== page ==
Often referred to as financial engineering, computational finance is a process that relies on the application of several factors in order to arrive at conclusions regarding such matters as investments in stocks and bonds, futures trading, and hedging on stock market activity. Generally speaking, the wide umbrella of computational finance will employ the disciplines of mathematical science, number theories, and the use of computer simulations to explore the potential risks as well as the probably outcomes of any such transaction. Here are a few examples of how computational finance is used each day in a number of different scenarios.
One of the most common applications of computational finance is within the arena of investment banking. Because of the sheer amount of funds involved in this type of situation, computational finance comes to the fore as one of the tools used to evaluate every potential investment, whether it be something as simple as a new start-up company or a well established fund. Computational finance can help prevent the investment of large amounts of funding in something that simply does not appear to have much of a future.
Another area where computational finance comes into play is the world of financial risk management. Stockbrokers, stockholders, and anyone who chooses to invest in any type of investment can benefit from using the basic principles of computational finance as a way of managing an individual portfolio. Running the numbers for individual investors, just alike for larger concerns, can often make it clear what risks are associated with any given investment opportunity. The result can often be an individual who is able to sidestep a bad opportunity, and live to invest another day in something that will be worthwhile in the long run.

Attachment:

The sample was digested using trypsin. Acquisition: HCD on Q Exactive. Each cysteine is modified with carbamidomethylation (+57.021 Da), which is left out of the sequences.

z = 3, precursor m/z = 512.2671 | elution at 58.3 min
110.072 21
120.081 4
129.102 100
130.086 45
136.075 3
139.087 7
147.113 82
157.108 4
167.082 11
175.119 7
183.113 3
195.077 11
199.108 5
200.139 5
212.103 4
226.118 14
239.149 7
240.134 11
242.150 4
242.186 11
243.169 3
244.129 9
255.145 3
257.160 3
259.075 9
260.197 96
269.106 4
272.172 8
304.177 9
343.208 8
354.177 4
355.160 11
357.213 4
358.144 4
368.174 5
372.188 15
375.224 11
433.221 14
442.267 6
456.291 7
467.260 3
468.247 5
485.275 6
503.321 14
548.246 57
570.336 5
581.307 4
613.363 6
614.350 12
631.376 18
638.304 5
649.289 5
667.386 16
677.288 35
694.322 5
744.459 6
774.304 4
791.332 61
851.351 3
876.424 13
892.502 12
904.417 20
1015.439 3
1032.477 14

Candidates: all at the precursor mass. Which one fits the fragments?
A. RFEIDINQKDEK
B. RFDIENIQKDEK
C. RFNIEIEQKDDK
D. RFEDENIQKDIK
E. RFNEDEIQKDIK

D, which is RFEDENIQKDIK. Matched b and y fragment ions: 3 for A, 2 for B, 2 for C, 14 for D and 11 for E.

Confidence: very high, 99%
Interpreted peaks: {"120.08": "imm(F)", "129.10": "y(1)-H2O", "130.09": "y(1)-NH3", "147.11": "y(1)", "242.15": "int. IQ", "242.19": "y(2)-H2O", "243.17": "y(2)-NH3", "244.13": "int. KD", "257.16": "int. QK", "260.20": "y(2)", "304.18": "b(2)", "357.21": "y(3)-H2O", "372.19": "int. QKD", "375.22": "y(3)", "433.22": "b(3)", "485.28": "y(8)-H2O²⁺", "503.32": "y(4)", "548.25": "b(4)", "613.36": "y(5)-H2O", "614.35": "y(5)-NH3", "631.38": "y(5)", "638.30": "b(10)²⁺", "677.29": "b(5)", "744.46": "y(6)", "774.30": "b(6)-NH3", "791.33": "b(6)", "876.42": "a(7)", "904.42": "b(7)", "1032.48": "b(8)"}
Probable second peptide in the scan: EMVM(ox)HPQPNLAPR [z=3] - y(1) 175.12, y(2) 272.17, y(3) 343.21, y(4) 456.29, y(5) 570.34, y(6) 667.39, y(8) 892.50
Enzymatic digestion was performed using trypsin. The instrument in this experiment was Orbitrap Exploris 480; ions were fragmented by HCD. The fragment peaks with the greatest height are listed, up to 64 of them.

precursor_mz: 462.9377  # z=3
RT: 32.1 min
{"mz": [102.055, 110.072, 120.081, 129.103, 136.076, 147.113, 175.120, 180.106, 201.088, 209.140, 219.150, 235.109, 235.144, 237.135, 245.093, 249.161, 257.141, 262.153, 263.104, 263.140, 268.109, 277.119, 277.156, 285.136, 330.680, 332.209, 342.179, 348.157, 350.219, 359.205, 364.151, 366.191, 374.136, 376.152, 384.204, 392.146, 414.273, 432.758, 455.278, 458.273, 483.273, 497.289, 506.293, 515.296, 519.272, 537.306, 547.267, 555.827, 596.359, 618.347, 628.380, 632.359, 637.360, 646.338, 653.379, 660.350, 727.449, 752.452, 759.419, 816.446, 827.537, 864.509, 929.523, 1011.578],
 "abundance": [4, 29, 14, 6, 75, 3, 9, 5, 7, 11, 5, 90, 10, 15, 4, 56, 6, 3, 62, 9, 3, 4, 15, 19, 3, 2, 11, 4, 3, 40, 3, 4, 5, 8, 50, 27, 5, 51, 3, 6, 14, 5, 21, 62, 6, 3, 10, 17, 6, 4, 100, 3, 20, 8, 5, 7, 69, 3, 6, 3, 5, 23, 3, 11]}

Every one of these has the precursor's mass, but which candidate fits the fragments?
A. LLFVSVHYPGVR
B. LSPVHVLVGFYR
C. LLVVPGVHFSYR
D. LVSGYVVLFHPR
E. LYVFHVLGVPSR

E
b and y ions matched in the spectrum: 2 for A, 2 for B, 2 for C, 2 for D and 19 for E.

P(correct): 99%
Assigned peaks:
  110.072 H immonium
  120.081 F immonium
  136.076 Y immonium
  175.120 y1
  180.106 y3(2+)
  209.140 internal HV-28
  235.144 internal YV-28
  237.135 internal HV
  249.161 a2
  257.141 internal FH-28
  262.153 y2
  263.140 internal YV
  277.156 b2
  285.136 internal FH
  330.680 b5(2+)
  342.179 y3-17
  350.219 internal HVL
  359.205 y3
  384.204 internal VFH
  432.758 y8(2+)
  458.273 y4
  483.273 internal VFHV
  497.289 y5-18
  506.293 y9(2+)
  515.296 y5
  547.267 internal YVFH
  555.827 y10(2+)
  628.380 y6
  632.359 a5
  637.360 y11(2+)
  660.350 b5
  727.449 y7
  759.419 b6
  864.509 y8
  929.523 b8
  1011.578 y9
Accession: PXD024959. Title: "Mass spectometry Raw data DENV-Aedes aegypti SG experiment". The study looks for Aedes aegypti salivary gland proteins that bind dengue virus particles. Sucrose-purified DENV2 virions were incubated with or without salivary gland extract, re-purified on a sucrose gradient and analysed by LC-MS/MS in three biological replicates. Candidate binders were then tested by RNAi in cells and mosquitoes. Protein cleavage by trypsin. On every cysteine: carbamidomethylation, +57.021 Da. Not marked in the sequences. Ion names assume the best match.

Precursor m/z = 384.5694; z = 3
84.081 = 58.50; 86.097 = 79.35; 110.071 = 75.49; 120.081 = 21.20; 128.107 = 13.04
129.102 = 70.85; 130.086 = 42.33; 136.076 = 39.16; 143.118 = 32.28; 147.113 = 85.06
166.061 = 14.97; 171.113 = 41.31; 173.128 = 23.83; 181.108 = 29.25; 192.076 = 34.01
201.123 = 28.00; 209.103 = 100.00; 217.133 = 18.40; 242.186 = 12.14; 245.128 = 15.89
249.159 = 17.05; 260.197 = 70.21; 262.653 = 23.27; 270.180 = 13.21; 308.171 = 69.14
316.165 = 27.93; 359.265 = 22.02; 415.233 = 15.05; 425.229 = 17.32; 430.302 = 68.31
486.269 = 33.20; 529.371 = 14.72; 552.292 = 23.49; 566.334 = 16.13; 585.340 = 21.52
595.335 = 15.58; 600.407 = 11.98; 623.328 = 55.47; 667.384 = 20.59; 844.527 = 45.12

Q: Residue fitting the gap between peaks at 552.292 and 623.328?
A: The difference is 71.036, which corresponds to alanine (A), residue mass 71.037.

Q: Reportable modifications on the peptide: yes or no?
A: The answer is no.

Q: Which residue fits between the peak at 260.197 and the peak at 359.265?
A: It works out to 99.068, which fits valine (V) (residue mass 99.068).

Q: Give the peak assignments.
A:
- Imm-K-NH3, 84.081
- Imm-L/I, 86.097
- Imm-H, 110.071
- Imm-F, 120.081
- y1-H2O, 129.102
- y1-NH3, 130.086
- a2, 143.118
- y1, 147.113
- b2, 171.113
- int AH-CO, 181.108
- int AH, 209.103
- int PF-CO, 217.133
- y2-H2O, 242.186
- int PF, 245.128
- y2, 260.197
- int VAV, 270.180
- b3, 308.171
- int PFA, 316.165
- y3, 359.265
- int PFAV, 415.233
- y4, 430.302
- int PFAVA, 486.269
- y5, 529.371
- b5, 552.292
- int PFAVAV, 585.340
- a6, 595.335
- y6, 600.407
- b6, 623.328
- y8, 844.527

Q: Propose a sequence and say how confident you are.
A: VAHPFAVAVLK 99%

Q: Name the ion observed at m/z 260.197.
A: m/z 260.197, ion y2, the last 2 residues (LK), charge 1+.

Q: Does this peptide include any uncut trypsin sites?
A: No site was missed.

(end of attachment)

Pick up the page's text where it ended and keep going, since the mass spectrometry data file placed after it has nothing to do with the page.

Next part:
In the business world, the use of computational finance can often come into play when the time to engage in some form of corporate strategic planning arrives. For instance, reorganizing the operating structure of a company in order to maximize profits may look very good at first glance, but running the data through a process of computational finance may in fact uncover some drawbacks to the current plan that were not readily visible before.
Being aware of the complete and true expenses associated with the restructure may prove to be more costly than anticipated, and in the long run not as productive as was originally hoped. Computational finance can help get past the hype and provide some realistic views of what could happen, before any corporate strategy is implemented.